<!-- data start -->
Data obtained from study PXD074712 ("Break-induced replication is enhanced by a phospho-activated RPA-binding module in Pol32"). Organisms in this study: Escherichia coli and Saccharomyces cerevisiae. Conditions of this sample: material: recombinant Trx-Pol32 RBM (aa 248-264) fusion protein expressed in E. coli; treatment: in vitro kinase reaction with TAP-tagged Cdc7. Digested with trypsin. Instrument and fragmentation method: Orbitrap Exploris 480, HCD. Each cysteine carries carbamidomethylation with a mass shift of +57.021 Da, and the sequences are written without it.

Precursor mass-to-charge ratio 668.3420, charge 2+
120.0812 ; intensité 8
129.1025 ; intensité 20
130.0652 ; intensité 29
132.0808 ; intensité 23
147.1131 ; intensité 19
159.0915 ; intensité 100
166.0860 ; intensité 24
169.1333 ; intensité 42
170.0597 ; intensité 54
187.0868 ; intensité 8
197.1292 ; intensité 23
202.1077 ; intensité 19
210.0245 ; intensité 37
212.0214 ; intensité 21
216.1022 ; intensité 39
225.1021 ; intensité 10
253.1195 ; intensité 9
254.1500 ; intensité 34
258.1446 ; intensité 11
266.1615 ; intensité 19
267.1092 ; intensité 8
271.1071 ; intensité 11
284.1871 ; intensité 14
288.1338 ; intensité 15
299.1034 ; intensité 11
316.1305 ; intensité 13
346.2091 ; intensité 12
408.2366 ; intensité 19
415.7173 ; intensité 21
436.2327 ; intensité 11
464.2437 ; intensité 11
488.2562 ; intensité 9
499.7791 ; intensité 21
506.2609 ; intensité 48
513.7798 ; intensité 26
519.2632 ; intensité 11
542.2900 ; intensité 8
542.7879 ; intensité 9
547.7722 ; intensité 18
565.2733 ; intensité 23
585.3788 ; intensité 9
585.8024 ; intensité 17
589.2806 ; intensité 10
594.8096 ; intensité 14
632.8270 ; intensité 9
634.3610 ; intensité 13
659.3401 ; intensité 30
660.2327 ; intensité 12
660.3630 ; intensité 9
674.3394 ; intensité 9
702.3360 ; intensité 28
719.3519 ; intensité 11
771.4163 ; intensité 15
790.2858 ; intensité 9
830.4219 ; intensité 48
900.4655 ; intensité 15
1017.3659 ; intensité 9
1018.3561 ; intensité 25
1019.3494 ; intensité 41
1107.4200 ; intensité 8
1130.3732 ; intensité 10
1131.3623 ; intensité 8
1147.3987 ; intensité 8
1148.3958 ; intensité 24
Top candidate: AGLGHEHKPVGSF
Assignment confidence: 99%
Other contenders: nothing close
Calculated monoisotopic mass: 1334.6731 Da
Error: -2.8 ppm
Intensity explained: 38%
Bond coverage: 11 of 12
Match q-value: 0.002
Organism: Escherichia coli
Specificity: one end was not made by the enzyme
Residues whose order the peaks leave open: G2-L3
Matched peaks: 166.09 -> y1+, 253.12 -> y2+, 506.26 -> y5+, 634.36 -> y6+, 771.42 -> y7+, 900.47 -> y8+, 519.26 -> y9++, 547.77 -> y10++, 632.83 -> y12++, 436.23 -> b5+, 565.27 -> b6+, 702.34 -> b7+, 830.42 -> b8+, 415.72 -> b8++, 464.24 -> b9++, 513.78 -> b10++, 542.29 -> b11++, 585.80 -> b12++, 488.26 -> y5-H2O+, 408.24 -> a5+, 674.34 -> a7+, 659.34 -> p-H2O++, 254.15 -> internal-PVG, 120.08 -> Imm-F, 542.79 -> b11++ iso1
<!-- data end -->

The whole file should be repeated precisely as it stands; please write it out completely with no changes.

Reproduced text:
Data obtained from study PXD074712 ("Break-induced replication is enhanced by a phospho-activated RPA-binding module in Pol32"). Organisms in this study: Escherichia coli and Saccharomyces cerevisiae. Conditions of this sample: material: recombinant Trx-Pol32 RBM (aa 248-264) fusion protein expressed in E. coli; treatment: in vitro kinase reaction with TAP-tagged Cdc7. Digested with trypsin. Instrument and fragmentation method: Orbitrap Exploris 480, HCD. Each cysteine carries carbamidomethylation with a mass shift of +57.021 Da, and the sequences are written without it.

Precursor mass-to-charge ratio 668.3420, charge 2+
120.0812 ; intensité 8
129.1025 ; intensité 20
130.0652 ; intensité 29
132.0808 ; intensité 23
147.1131 ; intensité 19
159.0915 ; intensité 100
166.0860 ; intensité 24
169.1333 ; intensité 42
170.0597 ; intensité 54
187.0868 ; intensité 8
197.1292 ; intensité 23
202.1077 ; intensité 19
210.0245 ; intensité 37
212.0214 ; intensité 21
216.1022 ; intensité 39
225.1021 ; intensité 10
253.1195 ; intensité 9
254.1500 ; intensité 34
258.1446 ; intensité 11
266.1615 ; intensité 19
267.1092 ; intensité 8
271.1071 ; intensité 11
284.1871 ; intensité 14
288.1338 ; intensité 15
299.1034 ; intensité 11
316.1305 ; intensité 13
346.2091 ; intensité 12
408.2366 ; intensité 19
415.7173 ; intensité 21
436.2327 ; intensité 11
464.2437 ; intensité 11
488.2562 ; intensité 9
499.7791 ; intensité 21
506.2609 ; intensité 48
513.7798 ; intensité 26
519.2632 ; intensité 11
542.2900 ; intensité 8
542.7879 ; intensité 9
547.7722 ; intensité 18
565.2733 ; intensité 23
585.3788 ; intensité 9
585.8024 ; intensité 17
589.2806 ; intensité 10
594.8096 ; intensité 14
632.8270 ; intensité 9
634.3610 ; intensité 13
659.3401 ; intensité 30
660.2327 ; intensité 12
660.3630 ; intensité 9
674.3394 ; intensité 9
702.3360 ; intensité 28
719.3519 ; intensité 11
771.4163 ; intensité 15
790.2858 ; intensité 9
830.4219 ; intensité 48
900.4655 ; intensité 15
1017.3659 ; intensité 9
1018.3561 ; intensité 25
1019.3494 ; intensité 41
1107.4200 ; intensité 8
1130.3732 ; intensité 10
1131.3623 ; intensité 8
1147.3987 ; intensité 8
1148.3958 ; intensité 24
Top candidate: AGLGHEHKPVGSF
Assignment confidence: 99%
Other contenders: nothing close
Calculated monoisotopic mass: 1334.6731 Da
Error: -2.8 ppm
Intensity explained: 38%
Bond coverage: 11 of 12
Match q-value: 0.002
Organism: Escherichia coli
Specificity: one end was not made by the enzyme
Residues whose order the peaks leave open: G2-L3
Matched peaks: 166.09 -> y1+, 253.12 -> y2+, 506.26 -> y5+, 634.36 -> y6+, 771.42 -> y7+, 900.47 -> y8+, 519.26 -> y9++, 547.77 -> y10++, 632.83 -> y12++, 436.23 -> b5+, 565.27 -> b6+, 702.34 -> b7+, 830.42 -> b8+, 415.72 -> b8++, 464.24 -> b9++, 513.78 -> b10++, 542.29 -> b11++, 585.80 -> b12++, 488.26 -> y5-H2O+, 408.24 -> a5+, 674.34 -> a7+, 659.34 -> p-H2O++, 254.15 -> internal-PVG, 120.08 -> Imm-F, 542.79 -> b11++ iso1